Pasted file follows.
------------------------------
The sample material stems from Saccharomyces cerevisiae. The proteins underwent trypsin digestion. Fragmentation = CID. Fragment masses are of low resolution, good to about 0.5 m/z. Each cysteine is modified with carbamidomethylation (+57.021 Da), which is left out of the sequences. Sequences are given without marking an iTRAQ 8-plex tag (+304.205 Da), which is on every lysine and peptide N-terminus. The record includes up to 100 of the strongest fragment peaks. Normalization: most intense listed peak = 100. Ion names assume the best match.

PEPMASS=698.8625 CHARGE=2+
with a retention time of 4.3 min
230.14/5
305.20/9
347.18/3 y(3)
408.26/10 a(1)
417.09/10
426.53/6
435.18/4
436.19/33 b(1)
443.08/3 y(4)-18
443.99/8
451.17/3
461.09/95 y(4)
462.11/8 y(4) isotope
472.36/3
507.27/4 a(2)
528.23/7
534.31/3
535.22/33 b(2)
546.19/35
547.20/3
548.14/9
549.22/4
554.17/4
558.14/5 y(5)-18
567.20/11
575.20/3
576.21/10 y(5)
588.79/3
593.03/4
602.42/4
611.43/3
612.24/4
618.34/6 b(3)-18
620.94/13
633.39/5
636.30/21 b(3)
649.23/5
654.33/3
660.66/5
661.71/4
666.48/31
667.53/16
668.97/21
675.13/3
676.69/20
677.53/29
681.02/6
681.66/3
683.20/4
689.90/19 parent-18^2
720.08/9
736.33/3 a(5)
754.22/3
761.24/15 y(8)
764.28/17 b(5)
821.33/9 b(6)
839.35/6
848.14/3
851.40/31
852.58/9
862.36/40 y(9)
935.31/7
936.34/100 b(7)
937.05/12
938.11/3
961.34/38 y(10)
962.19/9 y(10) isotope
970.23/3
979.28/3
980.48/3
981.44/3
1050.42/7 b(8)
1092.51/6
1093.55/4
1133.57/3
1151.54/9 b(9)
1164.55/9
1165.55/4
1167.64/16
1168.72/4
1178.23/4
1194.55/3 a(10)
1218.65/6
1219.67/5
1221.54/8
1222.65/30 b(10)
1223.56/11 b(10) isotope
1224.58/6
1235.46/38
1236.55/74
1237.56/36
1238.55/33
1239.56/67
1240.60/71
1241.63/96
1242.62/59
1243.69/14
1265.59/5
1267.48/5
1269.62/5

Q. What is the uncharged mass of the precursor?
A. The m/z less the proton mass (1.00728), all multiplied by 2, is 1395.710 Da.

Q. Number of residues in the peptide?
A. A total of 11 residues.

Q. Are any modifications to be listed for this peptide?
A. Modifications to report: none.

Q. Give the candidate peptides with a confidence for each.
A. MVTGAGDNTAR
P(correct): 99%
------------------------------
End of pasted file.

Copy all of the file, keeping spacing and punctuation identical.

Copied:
The sample material stems from Saccharomyces cerevisiae. The proteins underwent trypsin digestion. Fragmentation = CID. Fragment masses are of low resolution, good to about 0.5 m/z. Each cysteine is modified with carbamidomethylation (+57.021 Da), which is left out of the sequences. Sequences are given without marking an iTRAQ 8-plex tag (+304.205 Da), which is on every lysine and peptide N-terminus. The record includes up to 100 of the strongest fragment peaks. Normalization: most intense listed peak = 100. Ion names assume the best match.

PEPMASS=698.8625 CHARGE=2+
with a retention time of 4.3 min
230.14/5
305.20/9
347.18/3 y(3)
408.26/10 a(1)
417.09/10
426.53/6
435.18/4
436.19/33 b(1)
443.08/3 y(4)-18
443.99/8
451.17/3
461.09/95 y(4)
462.11/8 y(4) isotope
472.36/3
507.27/4 a(2)
528.23/7
534.31/3
535.22/33 b(2)
546.19/35
547.20/3
548.14/9
549.22/4
554.17/4
558.14/5 y(5)-18
567.20/11
575.20/3
576.21/10 y(5)
588.79/3
593.03/4
602.42/4
611.43/3
612.24/4
618.34/6 b(3)-18
620.94/13
633.39/5
636.30/21 b(3)
649.23/5
654.33/3
660.66/5
661.71/4
666.48/31
667.53/16
668.97/21
675.13/3
676.69/20
677.53/29
681.02/6
681.66/3
683.20/4
689.90/19 parent-18^2
720.08/9
736.33/3 a(5)
754.22/3
761.24/15 y(8)
764.28/17 b(5)
821.33/9 b(6)
839.35/6
848.14/3
851.40/31
852.58/9
862.36/40 y(9)
935.31/7
936.34/100 b(7)
937.05/12
938.11/3
961.34/38 y(10)
962.19/9 y(10) isotope
970.23/3
979.28/3
980.48/3
981.44/3
1050.42/7 b(8)
1092.51/6
1093.55/4
1133.57/3
1151.54/9 b(9)
1164.55/9
1165.55/4
1167.64/16
1168.72/4
1178.23/4
1194.55/3 a(10)
1218.65/6
1219.67/5
1221.54/8
1222.65/30 b(10)
1223.56/11 b(10) isotope
1224.58/6
1235.46/38
1236.55/74
1237.56/36
1238.55/33
1239.56/67
1240.60/71
1241.63/96
1242.62/59
1243.69/14
1265.59/5
1267.48/5
1269.62/5

Q. What is the uncharged mass of the precursor?
A. The m/z less the proton mass (1.00728), all multiplied by 2, is 1395.710 Da.

Q. Number of residues in the peptide?
A. A total of 11 residues.

Q. Are any modifications to be listed for this peptide?
A. Modifications to report: none.

Q. Give the candidate peptides with a confidence for each.
A. MVTGAGDNTAR
P(correct): 99%